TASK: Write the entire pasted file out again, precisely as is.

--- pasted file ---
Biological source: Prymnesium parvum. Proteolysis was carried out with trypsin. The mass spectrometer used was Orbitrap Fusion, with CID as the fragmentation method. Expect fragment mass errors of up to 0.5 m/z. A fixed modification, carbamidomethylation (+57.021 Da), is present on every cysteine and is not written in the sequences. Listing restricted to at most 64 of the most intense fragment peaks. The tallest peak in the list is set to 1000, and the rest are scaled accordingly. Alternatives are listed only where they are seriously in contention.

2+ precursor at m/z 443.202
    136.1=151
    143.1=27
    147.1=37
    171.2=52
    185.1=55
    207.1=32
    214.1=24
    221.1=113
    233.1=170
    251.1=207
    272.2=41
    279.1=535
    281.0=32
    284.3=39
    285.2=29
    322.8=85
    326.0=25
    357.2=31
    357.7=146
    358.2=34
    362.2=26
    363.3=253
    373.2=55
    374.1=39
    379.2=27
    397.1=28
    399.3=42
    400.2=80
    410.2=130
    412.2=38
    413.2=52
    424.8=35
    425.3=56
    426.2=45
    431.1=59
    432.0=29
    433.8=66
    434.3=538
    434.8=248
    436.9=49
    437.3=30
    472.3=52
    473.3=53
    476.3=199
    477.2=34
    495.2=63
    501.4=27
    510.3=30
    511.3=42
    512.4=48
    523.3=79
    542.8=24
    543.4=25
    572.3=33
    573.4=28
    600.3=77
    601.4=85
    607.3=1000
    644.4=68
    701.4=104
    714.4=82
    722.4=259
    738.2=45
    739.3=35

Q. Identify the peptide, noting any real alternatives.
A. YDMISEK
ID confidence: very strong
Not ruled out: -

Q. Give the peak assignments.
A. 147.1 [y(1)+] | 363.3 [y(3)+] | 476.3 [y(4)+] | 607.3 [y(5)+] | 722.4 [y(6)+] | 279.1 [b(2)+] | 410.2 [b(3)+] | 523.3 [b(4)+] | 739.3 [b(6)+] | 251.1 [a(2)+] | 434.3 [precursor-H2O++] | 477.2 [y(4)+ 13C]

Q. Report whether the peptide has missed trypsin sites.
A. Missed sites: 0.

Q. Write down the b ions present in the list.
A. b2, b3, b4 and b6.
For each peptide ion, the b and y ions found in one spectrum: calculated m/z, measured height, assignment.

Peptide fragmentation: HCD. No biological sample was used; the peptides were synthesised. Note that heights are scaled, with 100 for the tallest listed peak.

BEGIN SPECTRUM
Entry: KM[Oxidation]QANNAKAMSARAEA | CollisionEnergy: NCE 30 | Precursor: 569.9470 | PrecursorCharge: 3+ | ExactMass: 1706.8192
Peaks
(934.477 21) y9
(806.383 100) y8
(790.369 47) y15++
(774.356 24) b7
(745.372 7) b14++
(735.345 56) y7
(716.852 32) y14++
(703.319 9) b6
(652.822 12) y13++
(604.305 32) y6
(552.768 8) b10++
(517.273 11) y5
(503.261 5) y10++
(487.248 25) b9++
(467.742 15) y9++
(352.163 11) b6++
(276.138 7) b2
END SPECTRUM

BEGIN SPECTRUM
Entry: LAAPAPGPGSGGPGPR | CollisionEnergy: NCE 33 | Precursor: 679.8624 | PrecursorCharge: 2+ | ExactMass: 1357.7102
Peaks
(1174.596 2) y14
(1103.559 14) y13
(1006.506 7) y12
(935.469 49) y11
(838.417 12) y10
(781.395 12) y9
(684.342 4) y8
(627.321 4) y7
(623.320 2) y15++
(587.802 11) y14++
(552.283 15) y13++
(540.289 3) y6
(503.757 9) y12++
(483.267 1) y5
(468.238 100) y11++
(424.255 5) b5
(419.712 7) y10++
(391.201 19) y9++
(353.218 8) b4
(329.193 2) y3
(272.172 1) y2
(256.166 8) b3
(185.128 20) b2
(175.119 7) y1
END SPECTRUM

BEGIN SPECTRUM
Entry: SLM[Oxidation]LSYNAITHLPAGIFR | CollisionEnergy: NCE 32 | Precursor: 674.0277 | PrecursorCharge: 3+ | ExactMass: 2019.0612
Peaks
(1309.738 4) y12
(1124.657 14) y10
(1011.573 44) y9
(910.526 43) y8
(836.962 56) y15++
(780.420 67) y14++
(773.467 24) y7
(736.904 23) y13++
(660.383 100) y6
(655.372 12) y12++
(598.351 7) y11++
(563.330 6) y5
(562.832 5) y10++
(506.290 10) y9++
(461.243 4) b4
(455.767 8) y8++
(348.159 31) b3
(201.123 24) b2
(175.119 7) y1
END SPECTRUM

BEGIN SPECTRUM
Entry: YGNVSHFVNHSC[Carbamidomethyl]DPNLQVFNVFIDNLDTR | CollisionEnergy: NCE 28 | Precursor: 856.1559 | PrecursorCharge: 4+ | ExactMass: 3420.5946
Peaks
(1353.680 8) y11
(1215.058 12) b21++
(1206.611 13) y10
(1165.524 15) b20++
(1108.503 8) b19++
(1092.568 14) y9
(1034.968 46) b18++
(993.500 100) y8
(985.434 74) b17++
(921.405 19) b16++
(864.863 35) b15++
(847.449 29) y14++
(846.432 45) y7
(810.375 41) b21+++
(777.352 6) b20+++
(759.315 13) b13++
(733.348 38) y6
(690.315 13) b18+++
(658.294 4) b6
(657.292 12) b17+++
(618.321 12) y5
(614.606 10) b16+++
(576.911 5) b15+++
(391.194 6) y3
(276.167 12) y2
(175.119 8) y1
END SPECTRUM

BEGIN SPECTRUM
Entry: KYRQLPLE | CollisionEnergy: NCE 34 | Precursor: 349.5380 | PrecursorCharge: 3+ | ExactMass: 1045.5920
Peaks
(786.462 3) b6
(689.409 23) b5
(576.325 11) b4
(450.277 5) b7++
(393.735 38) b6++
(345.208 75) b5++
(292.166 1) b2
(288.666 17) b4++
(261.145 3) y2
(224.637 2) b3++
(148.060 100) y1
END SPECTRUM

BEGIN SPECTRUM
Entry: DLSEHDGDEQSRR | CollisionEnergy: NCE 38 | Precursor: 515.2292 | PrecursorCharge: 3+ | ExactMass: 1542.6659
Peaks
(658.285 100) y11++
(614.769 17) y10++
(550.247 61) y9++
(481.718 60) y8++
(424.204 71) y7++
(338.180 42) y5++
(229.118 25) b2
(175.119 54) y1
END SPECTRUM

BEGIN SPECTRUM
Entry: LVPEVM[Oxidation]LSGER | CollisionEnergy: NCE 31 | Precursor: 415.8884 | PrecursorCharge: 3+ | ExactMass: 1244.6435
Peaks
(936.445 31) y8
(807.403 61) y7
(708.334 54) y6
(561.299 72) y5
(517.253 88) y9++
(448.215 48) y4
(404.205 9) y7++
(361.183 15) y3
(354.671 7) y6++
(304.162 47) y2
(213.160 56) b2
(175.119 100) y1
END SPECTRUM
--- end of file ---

Biological source: Prymnesium parvum. Proteolysis was carried out with trypsin. The mass spectrometer used was Orbitrap Fusion, with CID as the fragmentation method. Expect fragment mass errors of up to 0.5 m/z. A fixed modification, carbamidomethylation (+57.021 Da), is present on every cysteine and is not written in the sequences. Listing restricted to at most 64 of the most intense fragment peaks. The tallest peak in the list is set to 1000, and the rest are scaled accordingly. Alternatives are listed only where they are seriously in contention.

2+ precursor at m/z 443.202
    136.1=151
    143.1=27
    147.1=37
    171.2=52
    185.1=55
    207.1=32
    214.1=24
    221.1=113
    233.1=170
    251.1=207
    272.2=41
    279.1=535
    281.0=32
    284.3=39
    285.2=29
    322.8=85
    326.0=25
    357.2=31
    357.7=146
    358.2=34
    362.2=26
    363.3=253
    373.2=55
    374.1=39
    379.2=27
    397.1=28
    399.3=42
    400.2=80
    410.2=130
    412.2=38
    413.2=52
    424.8=35
    425.3=56
    426.2=45
    431.1=59
    432.0=29
    433.8=66
    434.3=538
    434.8=248
    436.9=49
    437.3=30
    472.3=52
    473.3=53
    476.3=199
    477.2=34
    495.2=63
    501.4=27
    510.3=30
    511.3=42
    512.4=48
    523.3=79
    542.8=24
    543.4=25
    572.3=33
    573.4=28
    600.3=77
    601.4=85
    607.3=1000
    644.4=68
    701.4=104
    714.4=82
    722.4=259
    738.2=45
    739.3=35

Q. Identify the peptide, noting any real alternatives.
A. YDMISEK
ID confidence: very strong
Not ruled out: -

Q. Give the peak assignments.
A. 147.1 [y(1)+] | 363.3 [y(3)+] | 476.3 [y(4)+] | 607.3 [y(5)+] | 722.4 [y(6)+] | 279.1 [b(2)+] | 410.2 [b(3)+] | 523.3 [b(4)+] | 739.3 [b(6)+] | 251.1 [a(2)+] | 434.3 [precursor-H2O++] | 477.2 [y(4)+ 13C]

Q. Report whether the peptide has missed trypsin sites.
A. Missed sites: 0.

Q. Write down the b ions present in the list.
A. b2, b3, b4 and b6.
For each peptide ion, the b and y ions found in one spectrum: calculated m/z, measured height, assignment.

Peptide fragmentation: HCD. No biological sample was used; the peptides were synthesised. Note that heights are scaled, with 100 for the tallest listed peak.

BEGIN SPECTRUM
Entry: KM[Oxidation]QANNAKAMSARAEA | CollisionEnergy: NCE 30 | Precursor: 569.9470 | PrecursorCharge: 3+ | ExactMass: 1706.8192
Peaks
(934.477 21) y9
(806.383 100) y8
(790.369 47) y15++
(774.356 24) b7
(745.372 7) b14++
(735.345 56) y7
(716.852 32) y14++
(703.319 9) b6
(652.822 12) y13++
(604.305 32) y6
(552.768 8) b10++
(517.273 11) y5
(503.261 5) y10++
(487.248 25) b9++
(467.742 15) y9++
(352.163 11) b6++
(276.138 7) b2
END SPECTRUM

BEGIN SPECTRUM
Entry: LAAPAPGPGSGGPGPR | CollisionEnergy: NCE 33 | Precursor: 679.8624 | PrecursorCharge: 2+ | ExactMass: 1357.7102
Peaks
(1174.596 2) y14
(1103.559 14) y13
(1006.506 7) y12
(935.469 49) y11
(838.417 12) y10
(781.395 12) y9
(684.342 4) y8
(627.321 4) y7
(623.320 2) y15++
(587.802 11) y14++
(552.283 15) y13++
(540.289 3) y6
(503.757 9) y12++
(483.267 1) y5
(468.238 100) y11++
(424.255 5) b5
(419.712 7) y10++
(391.201 19) y9++
(353.218 8) b4
(329.193 2) y3
(272.172 1) y2
(256.166 8) b3
(185.128 20) b2
(175.119 7) y1
END SPECTRUM

BEGIN SPECTRUM
Entry: SLM[Oxidation]LSYNAITHLPAGIFR | CollisionEnergy: NCE 32 | Precursor: 674.0277 | PrecursorCharge: 3+ | ExactMass: 2019.0612
Peaks
(1309.738 4) y12
(1124.657 14) y10
(1011.573 44) y9
(910.526 43) y8
(836.962 56) y15++
(780.420 67) y14++
(773.467 24) y7
(736.904 23) y13++
(660.383 100) y6
(655.372 12) y12++
(598.351 7) y11++
(563.330 6) y5
(562.832 5) y10++
(506.290 10) y9++
(461.243 4) b4
(455.767 8) y8++
(348.159 31) b3
(201.123 24) b2
(175.119 7) y1
END SPECTRUM

BEGIN SPECTRUM
Entry: YGNVSHFVNHSC[Carbamidomethyl]DPNLQVFNVFIDNLDTR | CollisionEnergy: NCE 28 | Precursor: 856.1559 | PrecursorCharge: 4+ | ExactMass: 3420.5946
Peaks
(1353.680 8) y11
(1215.058 12) b21++
(1206.611 13) y10
(1165.524 15) b20++
(1108.503 8) b19++
(1092.568 14) y9
(1034.968 46) b18++
(993.500 100) y8
(985.434 74) b17++
(921.405 19) b16++
(864.863 35) b15++
(847.449 29) y14++
(846.432 45) y7
(810.375 41) b21+++
(777.352 6) b20+++
(759.315 13) b13++
(733.348 38) y6
(690.315 13) b18+++
(658.294 4) b6
(657.292 12) b17+++
(618.321 12) y5
(614.606 10) b16+++
(576.911 5) b15+++
(391.194 6) y3
(276.167 12) y2
(175.119 8) y1
END SPECTRUM

BEGIN SPECTRUM
Entry: KYRQLPLE | CollisionEnergy: NCE 34 | Precursor: 349.5380 | PrecursorCharge: 3+ | ExactMass: 1045.5920
Peaks
(786.462 3) b6
(689.409 23) b5
(576.325 11) b4
(450.277 5) b7++
(393.735 38) b6++
(345.208 75) b5++
(292.166 1) b2
(288.666 17) b4++
(261.145 3) y2
(224.637 2) b3++
(148.060 100) y1
END SPECTRUM

BEGIN SPECTRUM
Entry: DLSEHDGDEQSRR | CollisionEnergy: NCE 38 | Precursor: 515.2292 | PrecursorCharge: 3+ | ExactMass: 1542.6659
Peaks
(658.285 100) y11++
(614.769 17) y10++
(550.247 61) y9++
(481.718 60) y8++
(424.204 71) y7++
(338.180 42) y5++
(229.118 25) b2
(175.119 54) y1
END SPECTRUM

BEGIN SPECTRUM
Entry: LVPEVM[Oxidation]LSGER | CollisionEnergy: NCE 31 | Precursor: 415.8884 | PrecursorCharge: 3+ | ExactMass: 1244.6435
Peaks
(936.445 31) y8
(807.403 61) y7
(708.334 54) y6
(561.299 72) y5
(517.253 88) y9++
(448.215 48) y4
(404.205 9) y7++
(361.183 15) y3
(354.671 7) y6++
(304.162 47) y2
(213.160 56) b2
(175.119 100) y1
END SPECTRUM